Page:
Research Track M.D. programs

Discussion in 'Pre-Medical - MD' started by medicalminute, May 8, 2008.

  1. medicalminute

    Joined:
    Mar 24, 2008
    Messages:
    15
    Likes Received:
    0
    Status:
    Pre-Medical
    I am familiar with UT-Southwestern and their research track, and I understand that the Lerner Program at Case is similar . Yale has a 5 year M.D. + Masters . Are there other schools that have such a program? I have a great interest in academic medicine but right now I am doubting my resolve to do a full M.D./PhD. program and then a long residency.
     
  2. Thread continues after this sponsor message. SDN Members do not see this ad.

  3. ninjapenguin

    Joined:
    Mar 5, 2008
    Messages:
    245
    Likes Received:
    0
    Almost every school, at the very least, has some sort of research available. If you really want to end up in academia and feel that your 4 years has not provided you with an adequate amount of research, there is always the option of taking a year off to do dedicated research.
     
  4. Legato

    Joined:
    Sep 19, 2007
    Messages:
    129
    Likes Received:
    0
    Status:
    Pre-Medical
    I second this question. Are you thinking of splitting your time between practice and research, or do you want to do pure research?
     
  5. fireflygirl

    fireflygirl The Ultimate Blindian

    Joined:
    Jul 17, 2007
    Messages:
    889
    Likes Received:
    22
    Status:
    Resident [Any Field]
    I agree with noskill - almost every school has some type of program like this - I think it's the Msc where you spend one year dedicated to research and get some kind of Master's in Research Science. I have a friend that is deciding between Pitt and UMich right now for such 5th year programs. Many of them also offer scholarships or fifth year stipends like a PhD program would.

    But as Legato said, you may want to figure out exactly how you want to split your time between clnical practice and research before you decide to choose between a PhD and MSc program. Most of the PIs I work with got involved in research right away in medical school and some pursued the Msc but most of them had a good precedence of it by projects throughout college and/or med school and then gained residencies in top research hospitals. You don't need the PhD but I think the MSc would be a good thing to think about if you are interested in including research in your career.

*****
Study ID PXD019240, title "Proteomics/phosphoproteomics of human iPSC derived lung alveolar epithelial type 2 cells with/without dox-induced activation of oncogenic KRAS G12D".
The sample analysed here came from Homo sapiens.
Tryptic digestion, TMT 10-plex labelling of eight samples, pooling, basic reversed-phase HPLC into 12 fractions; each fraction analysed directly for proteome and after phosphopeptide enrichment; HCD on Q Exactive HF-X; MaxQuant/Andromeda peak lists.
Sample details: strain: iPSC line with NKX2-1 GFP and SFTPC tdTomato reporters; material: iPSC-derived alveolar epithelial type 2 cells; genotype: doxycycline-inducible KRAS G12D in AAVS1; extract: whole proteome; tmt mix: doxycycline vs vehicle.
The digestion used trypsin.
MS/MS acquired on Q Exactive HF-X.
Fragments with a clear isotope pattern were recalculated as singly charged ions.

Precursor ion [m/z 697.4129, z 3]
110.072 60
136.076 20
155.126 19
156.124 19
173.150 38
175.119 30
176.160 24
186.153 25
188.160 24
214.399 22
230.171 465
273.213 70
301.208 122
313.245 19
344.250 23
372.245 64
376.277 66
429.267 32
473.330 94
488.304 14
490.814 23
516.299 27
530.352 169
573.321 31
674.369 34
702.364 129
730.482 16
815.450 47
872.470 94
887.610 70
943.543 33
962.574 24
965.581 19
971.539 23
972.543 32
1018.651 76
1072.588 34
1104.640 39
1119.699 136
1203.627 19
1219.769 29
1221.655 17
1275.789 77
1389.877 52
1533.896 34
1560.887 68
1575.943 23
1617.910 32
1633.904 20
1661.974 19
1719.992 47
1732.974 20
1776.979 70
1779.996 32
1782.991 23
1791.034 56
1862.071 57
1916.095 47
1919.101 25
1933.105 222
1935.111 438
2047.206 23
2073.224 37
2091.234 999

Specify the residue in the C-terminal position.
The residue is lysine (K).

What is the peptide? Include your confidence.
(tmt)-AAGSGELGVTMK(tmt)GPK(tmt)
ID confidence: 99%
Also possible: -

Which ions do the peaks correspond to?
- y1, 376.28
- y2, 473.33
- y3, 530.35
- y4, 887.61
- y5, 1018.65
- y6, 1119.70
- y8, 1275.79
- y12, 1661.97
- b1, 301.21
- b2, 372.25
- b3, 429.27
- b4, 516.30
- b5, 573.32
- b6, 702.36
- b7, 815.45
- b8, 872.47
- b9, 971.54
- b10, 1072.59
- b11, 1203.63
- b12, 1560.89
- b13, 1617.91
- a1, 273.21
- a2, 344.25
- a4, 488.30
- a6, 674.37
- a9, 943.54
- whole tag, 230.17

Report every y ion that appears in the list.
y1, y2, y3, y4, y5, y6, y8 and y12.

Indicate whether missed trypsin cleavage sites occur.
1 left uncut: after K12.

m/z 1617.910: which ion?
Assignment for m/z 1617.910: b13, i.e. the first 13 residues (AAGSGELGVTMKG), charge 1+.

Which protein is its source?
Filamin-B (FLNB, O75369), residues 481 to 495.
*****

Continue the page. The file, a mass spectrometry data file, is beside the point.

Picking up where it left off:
6. 167649

    Joined:
    Sep 17, 2007
    Messages:
    1,503
    Likes Received:
    1
    Status:
    Medical Student
    In addition to the more formal research tracks, such as Lerner or joint MD/MSc programs, many schools now offer an option to get the MD itself with "special honors" or "distinction" in research. I'm not sure how many schools have this now, but having the option is rising in popularity. Check with some of the places you may be interested in.
     
  7. medicalminute

    Joined:
    Mar 24, 2008
    Messages:
    15
    Likes Received:
    0
    Status:
    Pre-Medical
    I am involved in research in undergrad and have received some awards and things. I will work this summer as a Research Fellow and will continue my research next year and the next summer. I know it is naive but I've always seen myself being a PI having some teaching responsibilities and seeing some patients. The classic 80/20 or 70/30 academic physician. I originally thought MD/PhD was my only choice but I keep scouring the cv's of faculty at med schools I like and find many doing what I want to do with M.D.'s.. That has some appeal, especially if I can add a year or two to the basic M.D. path.

    I have not seen that many formalized Msc. programs with med schools. Is there a list like there is for MD/PhD programs?
     
  8. TheRealMD

    TheRealMD "The Mac Guy"

    Joined:
    May 23, 2007
    Messages:
    4,769
    Likes Received:
    5
    Status:
    Medical Student
  9. enigma85

    Joined:
    May 3, 2006
    Messages:
    361
    Likes Received:
    0
    Status:
    Medical Student
    :thumbup:

    Just try to go to an MD program with at least an average amount of research. Just about all of them would be happy to let you perform a research year if you really want, and many offer an MD/MS or MD/MA. Many students at Yale and Stanford, among others, take 5 years b/c they do an extra year for research. Definitely look at Duke--they have a year of research included in their 4 year curriculum.

    There are many research fellowships available after medical school and residency, as well. Lastly, many residency and fellowship programs have 1-2 years of research built in to the program. So the opportunities are always there no matter where you go to medical school.
     

Share This Page